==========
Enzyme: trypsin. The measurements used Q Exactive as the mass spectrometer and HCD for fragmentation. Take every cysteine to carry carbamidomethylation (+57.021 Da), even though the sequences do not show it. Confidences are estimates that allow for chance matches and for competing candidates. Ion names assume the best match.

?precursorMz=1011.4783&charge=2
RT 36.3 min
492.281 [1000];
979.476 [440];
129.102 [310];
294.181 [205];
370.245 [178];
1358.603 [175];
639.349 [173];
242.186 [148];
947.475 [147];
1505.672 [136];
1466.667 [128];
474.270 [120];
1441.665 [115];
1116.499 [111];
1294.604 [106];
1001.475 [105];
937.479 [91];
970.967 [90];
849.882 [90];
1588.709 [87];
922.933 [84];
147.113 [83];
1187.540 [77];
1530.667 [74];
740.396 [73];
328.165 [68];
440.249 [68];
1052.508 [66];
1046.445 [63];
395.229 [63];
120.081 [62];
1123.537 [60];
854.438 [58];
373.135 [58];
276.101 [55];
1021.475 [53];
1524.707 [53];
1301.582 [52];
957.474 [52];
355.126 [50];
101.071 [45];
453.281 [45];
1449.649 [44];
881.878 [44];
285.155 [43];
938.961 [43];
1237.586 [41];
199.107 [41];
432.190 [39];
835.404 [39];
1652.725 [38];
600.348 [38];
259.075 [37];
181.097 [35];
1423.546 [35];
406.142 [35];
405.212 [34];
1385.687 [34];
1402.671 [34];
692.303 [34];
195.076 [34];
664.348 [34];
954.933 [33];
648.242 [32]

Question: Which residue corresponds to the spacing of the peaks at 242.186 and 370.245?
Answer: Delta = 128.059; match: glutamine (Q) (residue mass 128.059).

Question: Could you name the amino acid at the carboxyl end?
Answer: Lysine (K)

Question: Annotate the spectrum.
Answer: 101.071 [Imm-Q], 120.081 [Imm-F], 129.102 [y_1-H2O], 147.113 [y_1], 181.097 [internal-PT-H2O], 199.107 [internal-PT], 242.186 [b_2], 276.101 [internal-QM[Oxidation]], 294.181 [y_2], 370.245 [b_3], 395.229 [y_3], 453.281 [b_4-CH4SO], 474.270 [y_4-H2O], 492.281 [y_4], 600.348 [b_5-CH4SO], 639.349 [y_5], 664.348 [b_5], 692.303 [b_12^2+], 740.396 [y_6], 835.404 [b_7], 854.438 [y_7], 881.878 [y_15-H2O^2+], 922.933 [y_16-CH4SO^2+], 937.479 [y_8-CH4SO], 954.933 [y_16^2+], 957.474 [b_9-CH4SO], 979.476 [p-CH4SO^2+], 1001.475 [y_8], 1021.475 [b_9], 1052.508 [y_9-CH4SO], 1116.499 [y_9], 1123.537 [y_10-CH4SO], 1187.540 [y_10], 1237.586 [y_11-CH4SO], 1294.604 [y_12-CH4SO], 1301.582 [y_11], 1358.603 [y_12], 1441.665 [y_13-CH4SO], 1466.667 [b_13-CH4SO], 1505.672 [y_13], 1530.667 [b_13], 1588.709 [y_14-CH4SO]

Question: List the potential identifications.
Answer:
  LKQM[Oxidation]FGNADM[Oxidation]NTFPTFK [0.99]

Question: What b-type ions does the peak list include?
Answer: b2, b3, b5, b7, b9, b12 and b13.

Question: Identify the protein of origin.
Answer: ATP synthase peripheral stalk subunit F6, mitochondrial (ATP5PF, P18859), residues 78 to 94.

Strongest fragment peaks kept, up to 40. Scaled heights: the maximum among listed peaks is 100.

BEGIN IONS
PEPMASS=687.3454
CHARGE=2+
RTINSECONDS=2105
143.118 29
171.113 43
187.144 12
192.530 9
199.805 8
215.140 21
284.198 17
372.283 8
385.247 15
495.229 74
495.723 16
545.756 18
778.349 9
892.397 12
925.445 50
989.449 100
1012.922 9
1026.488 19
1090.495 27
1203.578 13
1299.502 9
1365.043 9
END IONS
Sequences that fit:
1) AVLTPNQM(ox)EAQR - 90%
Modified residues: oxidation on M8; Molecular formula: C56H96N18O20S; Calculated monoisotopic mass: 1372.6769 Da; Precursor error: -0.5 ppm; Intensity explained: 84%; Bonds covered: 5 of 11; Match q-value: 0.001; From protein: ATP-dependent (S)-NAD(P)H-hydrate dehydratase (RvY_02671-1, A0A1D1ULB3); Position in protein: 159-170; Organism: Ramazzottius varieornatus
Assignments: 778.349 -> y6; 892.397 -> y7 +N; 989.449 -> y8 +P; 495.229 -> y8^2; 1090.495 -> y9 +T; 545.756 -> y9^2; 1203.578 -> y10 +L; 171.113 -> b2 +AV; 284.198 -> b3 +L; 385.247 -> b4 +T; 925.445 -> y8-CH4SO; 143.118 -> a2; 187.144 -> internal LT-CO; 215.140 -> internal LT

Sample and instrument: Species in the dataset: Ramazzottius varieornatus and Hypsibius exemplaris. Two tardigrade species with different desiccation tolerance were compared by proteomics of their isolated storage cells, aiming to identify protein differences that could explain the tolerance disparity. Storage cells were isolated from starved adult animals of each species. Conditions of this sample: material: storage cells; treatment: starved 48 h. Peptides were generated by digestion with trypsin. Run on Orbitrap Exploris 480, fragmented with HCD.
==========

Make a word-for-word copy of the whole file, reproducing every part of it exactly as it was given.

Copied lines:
Enzyme: trypsin. The measurements used Q Exactive as the mass spectrometer and HCD for fragmentation. Take every cysteine to carry carbamidomethylation (+57.021 Da), even though the sequences do not show it. Confidences are estimates that allow for chance matches and for competing candidates. Ion names assume the best match.

?precursorMz=1011.4783&charge=2
RT 36.3 min
492.281 [1000];
979.476 [440];
129.102 [310];
294.181 [205];
370.245 [178];
1358.603 [175];
639.349 [173];
242.186 [148];
947.475 [147];
1505.672 [136];
1466.667 [128];
474.270 [120];
1441.665 [115];
1116.499 [111];
1294.604 [106];
1001.475 [105];
937.479 [91];
970.967 [90];
849.882 [90];
1588.709 [87];
922.933 [84];
147.113 [83];
1187.540 [77];
1530.667 [74];
740.396 [73];
328.165 [68];
440.249 [68];
1052.508 [66];
1046.445 [63];
395.229 [63];
120.081 [62];
1123.537 [60];
854.438 [58];
373.135 [58];
276.101 [55];
1021.475 [53];
1524.707 [53];
1301.582 [52];
957.474 [52];
355.126 [50];
101.071 [45];
453.281 [45];
1449.649 [44];
881.878 [44];
285.155 [43];
938.961 [43];
1237.586 [41];
199.107 [41];
432.190 [39];
835.404 [39];
1652.725 [38];
600.348 [38];
259.075 [37];
181.097 [35];
1423.546 [35];
406.142 [35];
405.212 [34];
1385.687 [34];
1402.671 [34];
692.303 [34];
195.076 [34];
664.348 [34];
954.933 [33];
648.242 [32]

Question: Which residue corresponds to the spacing of the peaks at 242.186 and 370.245?
Answer: Delta = 128.059; match: glutamine (Q) (residue mass 128.059).

Question: Could you name the amino acid at the carboxyl end?
Answer: Lysine (K)

Question: Annotate the spectrum.
Answer: 101.071 [Imm-Q], 120.081 [Imm-F], 129.102 [y_1-H2O], 147.113 [y_1], 181.097 [internal-PT-H2O], 199.107 [internal-PT], 242.186 [b_2], 276.101 [internal-QM[Oxidation]], 294.181 [y_2], 370.245 [b_3], 395.229 [y_3], 453.281 [b_4-CH4SO], 474.270 [y_4-H2O], 492.281 [y_4], 600.348 [b_5-CH4SO], 639.349 [y_5], 664.348 [b_5], 692.303 [b_12^2+], 740.396 [y_6], 835.404 [b_7], 854.438 [y_7], 881.878 [y_15-H2O^2+], 922.933 [y_16-CH4SO^2+], 937.479 [y_8-CH4SO], 954.933 [y_16^2+], 957.474 [b_9-CH4SO], 979.476 [p-CH4SO^2+], 1001.475 [y_8], 1021.475 [b_9], 1052.508 [y_9-CH4SO], 1116.499 [y_9], 1123.537 [y_10-CH4SO], 1187.540 [y_10], 1237.586 [y_11-CH4SO], 1294.604 [y_12-CH4SO], 1301.582 [y_11], 1358.603 [y_12], 1441.665 [y_13-CH4SO], 1466.667 [b_13-CH4SO], 1505.672 [y_13], 1530.667 [b_13], 1588.709 [y_14-CH4SO]

Question: List the potential identifications.
Answer:
  LKQM[Oxidation]FGNADM[Oxidation]NTFPTFK [0.99]

Question: What b-type ions does the peak list include?
Answer: b2, b3, b5, b7, b9, b12 and b13.

Question: Identify the protein of origin.
Answer: ATP synthase peripheral stalk subunit F6, mitochondrial (ATP5PF, P18859), residues 78 to 94.

Strongest fragment peaks kept, up to 40. Scaled heights: the maximum among listed peaks is 100.

BEGIN IONS
PEPMASS=687.3454
CHARGE=2+
RTINSECONDS=2105
143.118 29
171.113 43
187.144 12
192.530 9
199.805 8
215.140 21
284.198 17
372.283 8
385.247 15
495.229 74
495.723 16
545.756 18
778.349 9
892.397 12
925.445 50
989.449 100
1012.922 9
1026.488 19
1090.495 27
1203.578 13
1299.502 9
1365.043 9
END IONS
Sequences that fit:
1) AVLTPNQM(ox)EAQR - 90%
Modified residues: oxidation on M8; Molecular formula: C56H96N18O20S; Calculated monoisotopic mass: 1372.6769 Da; Precursor error: -0.5 ppm; Intensity explained: 84%; Bonds covered: 5 of 11; Match q-value: 0.001; From protein: ATP-dependent (S)-NAD(P)H-hydrate dehydratase (RvY_02671-1, A0A1D1ULB3); Position in protein: 159-170; Organism: Ramazzottius varieornatus
Assignments: 778.349 -> y6; 892.397 -> y7 +N; 989.449 -> y8 +P; 495.229 -> y8^2; 1090.495 -> y9 +T; 545.756 -> y9^2; 1203.578 -> y10 +L; 171.113 -> b2 +AV; 284.198 -> b3 +L; 385.247 -> b4 +T; 925.445 -> y8-CH4SO; 143.118 -> a2; 187.144 -> internal LT-CO; 215.140 -> internal LT

Sample and instrument: Species in the dataset: Ramazzottius varieornatus and Hypsibius exemplaris. Two tardigrade species with different desiccation tolerance were compared by proteomics of their isolated storage cells, aiming to identify protein differences that could explain the tolerance disparity. Storage cells were isolated from starved adult animals of each species. Conditions of this sample: material: storage cells; treatment: starved 48 h. Peptides were generated by digestion with trypsin. Run on Orbitrap Exploris 480, fragmented with HCD.